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Founder: New center will help Black people feel more like they belong in Wisconsin

'The No. 1 need wasn't more social services. It was a sense of cultural reinforcement,' says founder of The Center for Black Excellence and Culture in Madison

The Center for Black Excellence and Culture in Madison would give Black people around Wisconsin a gathering place for cultural reinforcement.
A rendering of The Center for Black Excellence and Culture in Madison. Image by JLA Architects

Wisconsin has been sorely lacking a place for Black residents that reinforces their sense of cultural identity.

That’s the belief of Rev. Dr. Alex Gee, lead pastor of Fountain of Life Covenant Church in Madison and founder of the Nehemiah Center for Urban Leadership Development.

On Juneteenth, he’ll help break ground on his latest founding: The Center for Black Excellence and Culture, a 37,000 square-foot facility on the south side of Madison.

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Gee envisions the center providing a gathering place for Black people of all ages from around the state to create and consume art, develop and launch businesses, and find a sense of belonging.

He gave WPR’s “Wisconsin Today” a preview of the center and its purpose.

The following was edited for brevity and clarity.

Rob Ferrett: What does it feel like to be at this critical point of breaking ground?

Alex Gee: It feels so wonderful to be able to create a civic entity that will be respected and visited from all around the state. To do something that’s not for our church, not just for Madison, but for the entire state of Wisconsin, by looking at the great contributions of its Black population, feels like I’m contributing on a huge level.

I’m standing on the shoulders of so many great men and women who have given their lives for the state and would love nothing more than for their descendants to feel that they are equally Wisconsinite means a lot to me.

Renderings show how The Center for Black Excellence and Culture will provide theater spaces, artistic makerspaces and conference rooms. Image by JLA Architects

RF: Can you talk about the years-worth of conversations you had that helped develop this idea?

AG: People leave Madison because it’s difficult to feel that sense of belonging. That cultural reinforcement helps you to feel seen and respected, and it means that you’re not an anomaly and you’re not an oddity. Having a cultural space that reinforces our identity and our sense of belonging here in Madison is one of the things that I think will keep people here longer.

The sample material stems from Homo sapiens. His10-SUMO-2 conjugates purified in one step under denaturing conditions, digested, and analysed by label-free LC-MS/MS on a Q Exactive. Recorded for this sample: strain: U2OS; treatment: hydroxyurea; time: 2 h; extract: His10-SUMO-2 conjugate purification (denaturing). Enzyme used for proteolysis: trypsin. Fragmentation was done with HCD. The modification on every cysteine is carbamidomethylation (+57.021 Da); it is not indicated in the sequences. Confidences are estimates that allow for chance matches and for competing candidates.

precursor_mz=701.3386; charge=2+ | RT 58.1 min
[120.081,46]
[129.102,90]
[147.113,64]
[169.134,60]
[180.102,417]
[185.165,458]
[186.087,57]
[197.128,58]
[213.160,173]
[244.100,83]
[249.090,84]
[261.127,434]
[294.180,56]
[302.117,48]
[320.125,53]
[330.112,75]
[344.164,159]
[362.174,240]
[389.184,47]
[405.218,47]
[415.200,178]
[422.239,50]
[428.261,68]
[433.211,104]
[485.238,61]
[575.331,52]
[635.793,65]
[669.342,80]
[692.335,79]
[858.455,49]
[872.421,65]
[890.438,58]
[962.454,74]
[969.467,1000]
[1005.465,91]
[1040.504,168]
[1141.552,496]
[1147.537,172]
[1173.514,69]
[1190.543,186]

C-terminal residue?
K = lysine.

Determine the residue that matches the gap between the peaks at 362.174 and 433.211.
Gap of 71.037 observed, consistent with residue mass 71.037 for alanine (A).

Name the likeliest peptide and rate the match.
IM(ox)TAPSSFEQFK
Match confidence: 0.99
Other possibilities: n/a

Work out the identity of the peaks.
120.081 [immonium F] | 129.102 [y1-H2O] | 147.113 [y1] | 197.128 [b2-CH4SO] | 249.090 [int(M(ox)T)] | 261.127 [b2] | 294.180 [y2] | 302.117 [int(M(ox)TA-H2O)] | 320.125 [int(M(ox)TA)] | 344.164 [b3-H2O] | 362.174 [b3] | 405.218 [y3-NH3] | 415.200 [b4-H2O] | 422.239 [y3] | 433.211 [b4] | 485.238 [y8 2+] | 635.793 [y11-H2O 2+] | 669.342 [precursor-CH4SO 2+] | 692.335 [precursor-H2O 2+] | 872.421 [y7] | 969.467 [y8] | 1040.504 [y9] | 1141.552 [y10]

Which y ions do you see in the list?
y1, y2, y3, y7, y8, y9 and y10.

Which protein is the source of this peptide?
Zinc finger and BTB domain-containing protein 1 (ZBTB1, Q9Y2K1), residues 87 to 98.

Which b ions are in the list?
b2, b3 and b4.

That’s what came out of the conversations: “If I had a place to take my children, if I can meet other people, if I could make sure my children understood the richness of our culture and not just the slave trade, that would help me to thrive here.”

The No. 1 need wasn’t more social services. It was a sense of cultural reinforcement.

RF: You and I have talked in the past about Wisconsin in general, Madison in particular, as being not great places for Black people by a lot of measures: health outcomes, educational outcomes, housing access. The list goes on. Do you see this center as something that’s going to help deal with a lot of those big issues we’ve been talking about for so many years?

AG: I think it’ll help with part of it. It certainly won’t change infant mortality rate or mass incarceration rate. But what it will do is it will slow the Black brain drain that we’re experiencing in Wisconsin. I think that people who could help to speak to the issues and create new solutions who otherwise would stay here in the state of Wisconsin move on to other places because it is so difficult to be here. 

It is not as if Wisconsin is just so hostile, like crosses being burned on your lawn. But in this day and time in 2024, my colleagues are still the first and the only on their boards, in their neighborhoods, on their jobs, in their entertainment spaces. And now, when you want to go out and socialize, you’re still the first and only. So we have to stop that bleed from somewhere.

Host Rob Ferrett (left) in studio with Rev. Dr. Alex Gee (right), founder of The Center for Black Excellence and Culture. Photo Tim Peterson/WPR

RF: You worked with Lord Cultural Resources. They helped develop the Smithsonian National Museum of African American History and Culture. Can you talk about their part in this project?

AG: They said that because our focus is Black-led, Black-designed and Black-inspired, because our first 300 donors and designees were Black, because we focus on the development of intellectual property, business development, leadership development, artistic expression and cultural gatherings — it makes it a unique project.

There’s nothing else in this country that’s currently being built that focuses on those various areas. It was great to have them affirm our work but also to contextualize it in what’s happening in and around the country. They have been a great partner in understanding what we’re trying to do and putting a plan that will help it work.